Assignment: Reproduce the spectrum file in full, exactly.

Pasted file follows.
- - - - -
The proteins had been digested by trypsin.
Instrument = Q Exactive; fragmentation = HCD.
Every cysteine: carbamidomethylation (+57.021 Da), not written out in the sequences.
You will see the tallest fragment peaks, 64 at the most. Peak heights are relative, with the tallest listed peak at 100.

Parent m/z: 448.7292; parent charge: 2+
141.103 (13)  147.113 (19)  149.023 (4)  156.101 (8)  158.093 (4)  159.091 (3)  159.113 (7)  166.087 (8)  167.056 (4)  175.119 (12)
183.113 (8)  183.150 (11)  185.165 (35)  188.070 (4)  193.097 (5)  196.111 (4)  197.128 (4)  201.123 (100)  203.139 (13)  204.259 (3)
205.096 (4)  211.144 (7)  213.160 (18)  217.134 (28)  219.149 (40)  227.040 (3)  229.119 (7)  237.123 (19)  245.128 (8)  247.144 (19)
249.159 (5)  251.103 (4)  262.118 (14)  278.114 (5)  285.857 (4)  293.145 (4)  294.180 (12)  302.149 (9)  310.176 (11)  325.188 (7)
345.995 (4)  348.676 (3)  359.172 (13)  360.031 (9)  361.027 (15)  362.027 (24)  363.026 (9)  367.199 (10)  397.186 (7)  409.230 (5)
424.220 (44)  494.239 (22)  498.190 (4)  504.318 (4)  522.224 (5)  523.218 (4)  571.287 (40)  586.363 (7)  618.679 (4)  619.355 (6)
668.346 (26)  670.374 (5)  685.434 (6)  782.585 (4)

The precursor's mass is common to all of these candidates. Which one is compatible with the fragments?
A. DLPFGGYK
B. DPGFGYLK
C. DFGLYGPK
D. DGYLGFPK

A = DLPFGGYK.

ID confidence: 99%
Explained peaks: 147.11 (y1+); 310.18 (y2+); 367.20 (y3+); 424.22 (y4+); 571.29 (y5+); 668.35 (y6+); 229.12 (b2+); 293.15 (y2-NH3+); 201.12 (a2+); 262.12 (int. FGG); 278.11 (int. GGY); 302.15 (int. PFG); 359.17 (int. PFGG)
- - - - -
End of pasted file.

The proteins had been digested by trypsin.
Instrument = Q Exactive; fragmentation = HCD.
Every cysteine: carbamidomethylation (+57.021 Da), not written out in the sequences.
You will see the tallest fragment peaks, 64 at the most. Peak heights are relative, with the tallest listed peak at 100.

Parent m/z: 448.7292; parent charge: 2+
141.103 (13)  147.113 (19)  149.023 (4)  156.101 (8)  158.093 (4)  159.091 (3)  159.113 (7)  166.087 (8)  167.056 (4)  175.119 (12)
183.113 (8)  183.150 (11)  185.165 (35)  188.070 (4)  193.097 (5)  196.111 (4)  197.128 (4)  201.123 (100)  203.139 (13)  204.259 (3)
205.096 (4)  211.144 (7)  213.160 (18)  217.134 (28)  219.149 (40)  227.040 (3)  229.119 (7)  237.123 (19)  245.128 (8)  247.144 (19)
249.159 (5)  251.103 (4)  262.118 (14)  278.114 (5)  285.857 (4)  293.145 (4)  294.180 (12)  302.149 (9)  310.176 (11)  325.188 (7)
345.995 (4)  348.676 (3)  359.172 (13)  360.031 (9)  361.027 (15)  362.027 (24)  363.026 (9)  367.199 (10)  397.186 (7)  409.230 (5)
424.220 (44)  494.239 (22)  498.190 (4)  504.318 (4)  522.224 (5)  523.218 (4)  571.287 (40)  586.363 (7)  618.679 (4)  619.355 (6)
668.346 (26)  670.374 (5)  685.434 (6)  782.585 (4)

The precursor's mass is common to all of these candidates. Which one is compatible with the fragments?
A. DLPFGGYK
B. DPGFGYLK
C. DFGLYGPK
D. DGYLGFPK

A = DLPFGGYK.

ID confidence: 99%
Explained peaks: 147.11 (y1+); 310.18 (y2+); 367.20 (y3+); 424.22 (y4+); 571.29 (y5+); 668.35 (y6+); 229.12 (b2+); 293.15 (y2-NH3+); 201.12 (a2+); 262.12 (int. FGG); 278.11 (int. GGY); 302.15 (int. PFG); 359.17 (int. PFGG)